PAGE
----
A.C.L.U. Accuses Clearview AI of Privacy ‘Nightmare Scenario’

The American Civil Liberties Union on Thursday sued the facial recognition start-up Clearview AI, which has helped hundreds of law enforcement agencies use online photos to solve crimes, accusing the company of “unlawful, privacy-destroying surveillance activities.”

In a suit filed in Illinois, the A.C.L.U. said that Clearview violated a state law that forbids companies from using a resident’s fingerprints or face scans without consent. Under the law, residents have the right to sue companies for up to $5,000 per privacy violation.

“The bottom line is that, if left unchecked, Clearview’s product is going to end privacy as we know it,” said Nathan Freed Wessler, a lawyer at the A.C.L.U., “and we’re taking the company to court to prevent that from happening,”

People in New York and Vermont have also filed suits in against the company in recent months, and the state attorneys general of Vermont and New Jersey have ordered Clearview to stop collecting residents’ photos.

According to the A.C.L.U. suit, “Clearview has set out to do what many companies have intentionally avoided out of ethical concerns: create a mass database of billions of face prints of people, including millions of Illinoisans, entirely unbeknownst to those people, and offer paid access to that database to private and governmental actors worldwide.”

The company’s business model, the complaint said, “appears to embody the nightmare scenario” of a “private company capturing untold quantities of biometric data for purposes of surveillance and tracking without notice to the individuals affected, much less their consent.”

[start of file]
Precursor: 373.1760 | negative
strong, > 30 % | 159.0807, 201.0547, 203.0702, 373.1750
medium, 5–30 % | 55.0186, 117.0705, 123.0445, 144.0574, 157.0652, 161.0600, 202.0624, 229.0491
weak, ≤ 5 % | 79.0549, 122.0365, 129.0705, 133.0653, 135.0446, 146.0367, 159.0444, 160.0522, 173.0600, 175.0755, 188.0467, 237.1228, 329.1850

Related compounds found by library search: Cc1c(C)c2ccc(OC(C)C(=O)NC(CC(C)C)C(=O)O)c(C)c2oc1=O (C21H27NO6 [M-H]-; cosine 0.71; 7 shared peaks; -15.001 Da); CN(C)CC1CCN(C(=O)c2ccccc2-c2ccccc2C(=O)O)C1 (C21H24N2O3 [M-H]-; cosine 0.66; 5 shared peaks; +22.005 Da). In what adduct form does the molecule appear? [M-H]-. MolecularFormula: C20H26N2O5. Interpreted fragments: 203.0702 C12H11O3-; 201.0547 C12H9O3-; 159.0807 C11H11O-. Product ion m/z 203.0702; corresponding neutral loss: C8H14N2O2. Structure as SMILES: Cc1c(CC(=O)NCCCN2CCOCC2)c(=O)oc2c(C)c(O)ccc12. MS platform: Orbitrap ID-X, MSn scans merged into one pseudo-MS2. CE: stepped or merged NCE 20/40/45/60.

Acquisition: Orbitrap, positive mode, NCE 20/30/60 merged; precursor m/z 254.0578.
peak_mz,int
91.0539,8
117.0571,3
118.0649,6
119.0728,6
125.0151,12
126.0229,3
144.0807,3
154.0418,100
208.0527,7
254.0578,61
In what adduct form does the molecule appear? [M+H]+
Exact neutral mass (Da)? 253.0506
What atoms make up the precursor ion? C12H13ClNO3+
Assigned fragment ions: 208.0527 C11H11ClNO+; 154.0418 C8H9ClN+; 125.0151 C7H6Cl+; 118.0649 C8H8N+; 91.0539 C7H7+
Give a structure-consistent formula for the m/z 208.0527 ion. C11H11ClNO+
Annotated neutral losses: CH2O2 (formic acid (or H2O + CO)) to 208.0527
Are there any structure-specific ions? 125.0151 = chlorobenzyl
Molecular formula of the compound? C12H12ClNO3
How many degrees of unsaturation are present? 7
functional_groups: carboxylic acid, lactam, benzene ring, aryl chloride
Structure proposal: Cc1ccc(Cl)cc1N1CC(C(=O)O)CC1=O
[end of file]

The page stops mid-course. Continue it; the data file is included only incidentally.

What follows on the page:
Other organizations that have signed on to the legal action include the Chicago Alliance Against Sexual Exploitation, the Sex Workers Outreach Project and the Illinois State Public Interest Research Group.

The A.C.L.U. said the lawsuit would compel a facial recognition company to answer to groups representing sexual assault survivors, undocumented immigrants and other vulnerable communities uniquely harmed by surveillance.

There is a growing understanding among researchers that facial recognition systems are worse at accurately identifying the faces of people of color. Last December, the federal government released a study, one of the largest of its kind, that found that most commercial facial recognition systems exhibited bias, falsely identifying African-American and Asian faces 10 to 100 times more than Caucasian faces.

Mallory Littlejohn from the Chicago Alliance Against Sexual Exploitation, a Chicago-based nonprofit, said, “We can change our names and addresses to shield our whereabouts and identities from stalkers and abusive partners, but we can’t change our faces.”

Clearview, she said, “put survivors in constant fear of being tracked by those who seek to harm them, and are a threat to our security, safety and well-being.”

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